Something is not right with Nadia Cara. While spending a year in Florence, Italy, she’s become a thief. She has secrets. And when she tries to speak, the words seem far away. Nadia finds herself trapped by her own obsessions and following the trail of an elusive Italian boy whom only she has seen. Can Nadia be rescued or will she simply lose herself altogether? Set against the backdrop of a glimmering city, One Thing Stolen is an exploration of obsession, art and a rare neurological disorder. It is a celebration of language, beauty, imagination and the salvation of love.

The depiction of mental illness is artfully and truthfully done. As a reader you are enveloped in Nadia’s thoughts and her memories and her creations. Kephart understands the dislocation and portrays it perfectly with clipped sentences and poetic structure and the imagery throughout. Yet it feels universal. It encompasses teenage angst and awkwardness and self-doubt. This is a book that I would gift to teens and young adults to show them that they are not alone. That love and loss and the search for identity is painful but beautiful and ultimately worth it.

There are so many love stories in here. Besides the obvious girl meets boy (which is in no way written in an obvious way), there is the most beautiful celebration of  friendship that left me remembering the power of first loves and the emotional intensity of having a best friend in the world. Then there is the love of place; of history and architecture and all the memories and stories that knit together to create a city. And the love and stability and comfort of family. And, beautifully, a real ode to the power of creativity. 

This one is special.

You can order a copy here

Source – review copy kindly sent by Chronicle Kids 

Loving my library

22 Mar

I’m reading a book that is holding me by the shoulders and staring hard in my face. It Will Not Let Me Go. And I love it when a book does this to me.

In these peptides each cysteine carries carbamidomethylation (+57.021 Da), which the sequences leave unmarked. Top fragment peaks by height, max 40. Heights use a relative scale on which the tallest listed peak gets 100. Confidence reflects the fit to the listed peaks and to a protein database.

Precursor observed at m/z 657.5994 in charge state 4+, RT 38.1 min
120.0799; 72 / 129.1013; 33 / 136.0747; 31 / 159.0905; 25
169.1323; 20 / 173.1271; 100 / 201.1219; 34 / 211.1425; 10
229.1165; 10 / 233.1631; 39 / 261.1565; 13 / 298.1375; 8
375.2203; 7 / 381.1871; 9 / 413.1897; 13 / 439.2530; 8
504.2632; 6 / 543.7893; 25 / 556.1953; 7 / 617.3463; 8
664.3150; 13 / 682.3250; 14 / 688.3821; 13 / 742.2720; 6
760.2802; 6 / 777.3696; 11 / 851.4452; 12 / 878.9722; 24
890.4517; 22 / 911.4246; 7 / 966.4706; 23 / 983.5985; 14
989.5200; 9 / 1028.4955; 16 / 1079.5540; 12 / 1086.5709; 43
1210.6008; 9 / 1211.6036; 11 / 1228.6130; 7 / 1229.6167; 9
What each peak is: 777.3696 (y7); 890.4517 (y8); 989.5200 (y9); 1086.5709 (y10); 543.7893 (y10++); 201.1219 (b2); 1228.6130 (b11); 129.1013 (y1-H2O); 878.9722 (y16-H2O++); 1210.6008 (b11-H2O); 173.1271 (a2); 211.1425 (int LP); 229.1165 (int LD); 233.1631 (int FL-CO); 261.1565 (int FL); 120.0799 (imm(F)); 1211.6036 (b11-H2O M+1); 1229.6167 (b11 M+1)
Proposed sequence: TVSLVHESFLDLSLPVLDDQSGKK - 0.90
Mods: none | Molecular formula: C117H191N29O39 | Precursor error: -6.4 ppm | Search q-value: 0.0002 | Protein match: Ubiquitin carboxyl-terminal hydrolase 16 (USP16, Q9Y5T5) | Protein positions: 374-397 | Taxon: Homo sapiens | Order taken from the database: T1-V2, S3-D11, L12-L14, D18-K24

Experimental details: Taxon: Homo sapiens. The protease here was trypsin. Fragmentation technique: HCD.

The book is The Burgess Boys by Elizabeth Strout. Not a children’s book, so perhaps a little out of place on this blog, but it has led to a bit of a revelation and I’m feeling sharey. 

I was in the library for my daughter. We had a big pile of books for her and I happened across The Burgess Boys in the Quick Picks section while we were hanging out in the queue. (Those pesky librarians and their chocolates-at-the-checkout hard sell!) Seeing it there, beckoning to me, reminded me of how much I’d loved Strout’s book Olive Kitteridge and the tv adaptation. So I grabbed it. And I’m so glad I did because it has started off an adventure. Because I am suddenly remembering how awesome libraries are for adults. I’ve always been a fan for small folk but I am fickle and tend to forget how much they have to offer for me. 

I am immensely lucky; reading books is basically my (sadly, as yet unpaid – but you know… one day) job and to do that job I get sent some books for free. And I’m lucky that I have a good local independent book shop and can afford to buy a book that I am desperate to read. But I am also painfully aware that it hasn’t always been this way and certainly isn’t this way for many people. I have a collection of yellowing, creased and oh so loved paperbacks that I bought, one a month, for 50p – a pound at a push, if I wanted it so much I was willing to forgo my payday chocolate bar – from my local charity shop. Anything above that was from the library. The library has always been there for me. When I was a child trying to understand who I was and where I could fit; when I was living in an unfamiliar bedsit and the few paperbacks on the shelf helped me remember and hold on to the me I had discovered; when I lived above a band who liked to rehearse ‘full-amp’ and I needed a place to study; and when I was feeling tired and isolated as a new mum looking for a community. The library gave me identity, refuge, community, friendship. Books were, at those points in my life, both a luxury and a necessity. But now that I am happy, secure and able to buy books as I want to read them, I forget to use the library and I miss out on chance encounters like The Burgess Boys. Just because I don’t need the library doesn’t mean I don’t need the library, if you get my meaning. 

But (cue dramatic music) just as I’m falling back in love with my library, along come The Cuts, knocking at the door. My lovely local library has gone into consultation for a round of cuts to staffing and opening hours. I’ve campaigned against library cuts and closures and watched them creeping ever nearer and now here they are, encroaching upon my library. And so.. My new adventure. I’m going to be using my library hard! I will support them with footfall; drop in more; borrow more. Maybe start a Quick Pick challenge to mix up my reading a bit. I’m joining in the consultation and having my say; speaking to the librarians; donating books; seeing how I can help. I want to stop being complacent; to get in there and make the most of my library; to encourage others to do the same so that we don’t all become complacent and forget what we have until it’s taken away from us. Because if we don’t use it, we’ll lose it.